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News > School News > Windrush 75 - JAGS Commemoration Display

Windrush 75 - JAGS Commemoration Display

To commemorate and celebrate 75 years of the Windrush Generation, an incredible display highlighting the importance of Caribbean History and how it has significantly shaped the UK as we know it was recently installed at the JAGS library.  It has proven to be of such interest that the display has now been moved to the JAGS Main Reception where it takes pride of place and visiting guests can view it as well. 

A huge thank you to our wonderful library assistant Mrs Sherene Barnett for the time and effort that went into producing the powerful display.

It features biographies on Windrush Pioneers, recommended literature, along with an insight into the journey Sherene's family made to Britain as part of the Windrush Generation.

Sherene Barnett explains more below: 

“I wanted to produce this Windrush display, to celebrate and showcase this very significant milestone in British History. The Windrush Generation (1948-1971) played an integral role in the Britain that we know today.

“If we cast our minds back to 2018, when the Windrush scandal first surfaced as a result of the Home Office destroying thousands of “landing cards” in 2010. For many of the Windrush Generation, this was the only proof they had of their immigration status, especially those who came as children on their parent’s passport. Many elderly people were detained and wrongfully deemed as illegal immigrants and deported from the only place they knew as home. My poem We Neva Jus Come (see below) encapsulates this scandal and the many misconceptions of the Windrush Generation. They did not just come to Britain without a cause, without sacrifice, without purpose or without an invitation. It is indeed a dichotomy to the “Mother Country” that they were expecting to welcome them with her open arms and the stark reality of the “Mother Country” that rejected them on arrival.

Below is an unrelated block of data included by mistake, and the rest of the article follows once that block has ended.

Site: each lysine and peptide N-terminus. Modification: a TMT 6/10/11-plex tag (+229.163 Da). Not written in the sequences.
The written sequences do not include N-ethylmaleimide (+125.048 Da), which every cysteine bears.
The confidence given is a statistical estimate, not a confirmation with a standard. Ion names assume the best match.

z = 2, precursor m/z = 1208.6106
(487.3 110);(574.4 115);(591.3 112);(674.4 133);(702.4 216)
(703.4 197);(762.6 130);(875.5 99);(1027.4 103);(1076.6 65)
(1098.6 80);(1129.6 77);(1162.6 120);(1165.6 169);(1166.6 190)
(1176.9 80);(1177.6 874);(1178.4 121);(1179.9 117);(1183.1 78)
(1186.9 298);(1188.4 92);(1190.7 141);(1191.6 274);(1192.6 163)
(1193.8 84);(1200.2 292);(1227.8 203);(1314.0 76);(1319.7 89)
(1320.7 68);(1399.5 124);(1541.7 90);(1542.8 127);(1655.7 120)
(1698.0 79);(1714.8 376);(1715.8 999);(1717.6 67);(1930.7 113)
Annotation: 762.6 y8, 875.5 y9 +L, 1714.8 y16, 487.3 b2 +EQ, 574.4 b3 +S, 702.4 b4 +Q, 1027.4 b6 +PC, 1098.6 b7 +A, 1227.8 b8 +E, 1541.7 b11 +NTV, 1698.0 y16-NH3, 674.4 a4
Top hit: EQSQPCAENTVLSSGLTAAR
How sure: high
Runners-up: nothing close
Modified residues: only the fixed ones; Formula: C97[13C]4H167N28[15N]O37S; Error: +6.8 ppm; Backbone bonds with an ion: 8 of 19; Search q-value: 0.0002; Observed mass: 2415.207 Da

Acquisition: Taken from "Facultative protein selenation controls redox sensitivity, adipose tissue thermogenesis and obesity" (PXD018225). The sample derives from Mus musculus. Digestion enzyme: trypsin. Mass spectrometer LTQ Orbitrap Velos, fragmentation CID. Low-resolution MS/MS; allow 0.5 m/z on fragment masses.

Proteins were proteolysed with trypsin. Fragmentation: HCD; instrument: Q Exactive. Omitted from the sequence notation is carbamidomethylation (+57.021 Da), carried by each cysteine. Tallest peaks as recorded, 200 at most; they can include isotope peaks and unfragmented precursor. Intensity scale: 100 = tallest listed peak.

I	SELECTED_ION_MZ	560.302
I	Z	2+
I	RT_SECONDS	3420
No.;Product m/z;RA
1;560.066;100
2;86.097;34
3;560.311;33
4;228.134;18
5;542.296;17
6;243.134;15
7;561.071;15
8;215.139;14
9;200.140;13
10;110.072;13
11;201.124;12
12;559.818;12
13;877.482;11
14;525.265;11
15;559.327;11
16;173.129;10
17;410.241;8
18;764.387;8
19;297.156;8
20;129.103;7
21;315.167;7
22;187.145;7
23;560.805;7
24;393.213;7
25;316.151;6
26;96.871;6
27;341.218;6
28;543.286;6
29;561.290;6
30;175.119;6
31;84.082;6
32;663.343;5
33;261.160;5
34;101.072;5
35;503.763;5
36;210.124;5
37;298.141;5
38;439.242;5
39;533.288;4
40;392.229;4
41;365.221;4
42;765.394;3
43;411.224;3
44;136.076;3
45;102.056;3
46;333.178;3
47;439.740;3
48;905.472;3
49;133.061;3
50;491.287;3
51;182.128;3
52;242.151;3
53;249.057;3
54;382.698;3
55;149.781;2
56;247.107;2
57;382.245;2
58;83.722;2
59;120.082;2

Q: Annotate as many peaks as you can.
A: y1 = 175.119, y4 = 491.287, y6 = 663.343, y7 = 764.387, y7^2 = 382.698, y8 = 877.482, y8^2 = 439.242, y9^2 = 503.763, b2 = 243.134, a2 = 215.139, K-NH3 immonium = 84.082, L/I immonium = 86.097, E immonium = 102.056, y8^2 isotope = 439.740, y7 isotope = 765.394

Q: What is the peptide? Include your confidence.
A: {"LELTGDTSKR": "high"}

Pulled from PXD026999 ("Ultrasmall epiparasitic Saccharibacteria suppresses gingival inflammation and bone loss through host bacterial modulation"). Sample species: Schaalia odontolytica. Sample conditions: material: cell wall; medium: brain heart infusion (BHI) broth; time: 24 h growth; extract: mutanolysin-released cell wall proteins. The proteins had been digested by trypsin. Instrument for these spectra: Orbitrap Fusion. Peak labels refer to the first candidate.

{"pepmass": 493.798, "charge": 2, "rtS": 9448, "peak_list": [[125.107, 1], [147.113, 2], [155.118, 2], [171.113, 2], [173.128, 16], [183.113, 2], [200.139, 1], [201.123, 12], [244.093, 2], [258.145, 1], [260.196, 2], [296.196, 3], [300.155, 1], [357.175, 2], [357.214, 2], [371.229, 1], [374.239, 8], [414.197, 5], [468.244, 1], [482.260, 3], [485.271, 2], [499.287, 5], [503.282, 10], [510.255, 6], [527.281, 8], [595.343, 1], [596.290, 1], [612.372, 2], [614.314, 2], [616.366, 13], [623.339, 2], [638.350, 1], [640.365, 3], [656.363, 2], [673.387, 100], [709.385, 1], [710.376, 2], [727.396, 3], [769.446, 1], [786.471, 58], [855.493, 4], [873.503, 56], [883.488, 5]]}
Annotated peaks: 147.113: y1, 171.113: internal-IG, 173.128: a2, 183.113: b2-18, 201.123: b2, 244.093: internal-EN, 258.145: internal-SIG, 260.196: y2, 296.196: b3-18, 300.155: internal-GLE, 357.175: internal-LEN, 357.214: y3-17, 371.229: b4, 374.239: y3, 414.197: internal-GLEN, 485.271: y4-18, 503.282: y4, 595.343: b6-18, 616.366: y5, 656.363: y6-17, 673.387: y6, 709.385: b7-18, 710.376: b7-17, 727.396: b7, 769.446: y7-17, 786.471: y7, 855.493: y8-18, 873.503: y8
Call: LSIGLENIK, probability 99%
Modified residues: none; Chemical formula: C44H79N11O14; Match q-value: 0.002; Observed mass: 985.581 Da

“My display includes Windrush Pioneers, and a snippet of the journey that both my maternal and paternal family made to Britain as part of the Windrush Generation. It was also an opportunity to highlight the importance of Caribbean History and how it has significantly shaped the UK we now know.

“Collating the Windrush display was very serendipitous for me, having found out about the role Black Caribbean women played in World War II. I do recommend reading, War to Windrush: Black Women in Britain 1939-1948 by Stephen Bourne which is now available to pupils in our library here at JAGS.”

Wi Neva Jus Come

Wi neva just come

We were, implored to come

We were, invited to help rebuild Britain

We were, promised great job opportunities

We were, well qualified professionals

We were, coming to help our “Mother Country”

We were, here before the docking of The Empire Windrush

We were, treated with such mistrust

We served, alongside you, in World War II

We sacrificed, we paid the price

The stares, the prejudice, the questions, the misconceptions

Imposter syndrome, as if we don’t belong

Where are you from

No, I mean, where are you really from

We answered your call

We came, we contributed, we built, this is our home

Wi neva jus come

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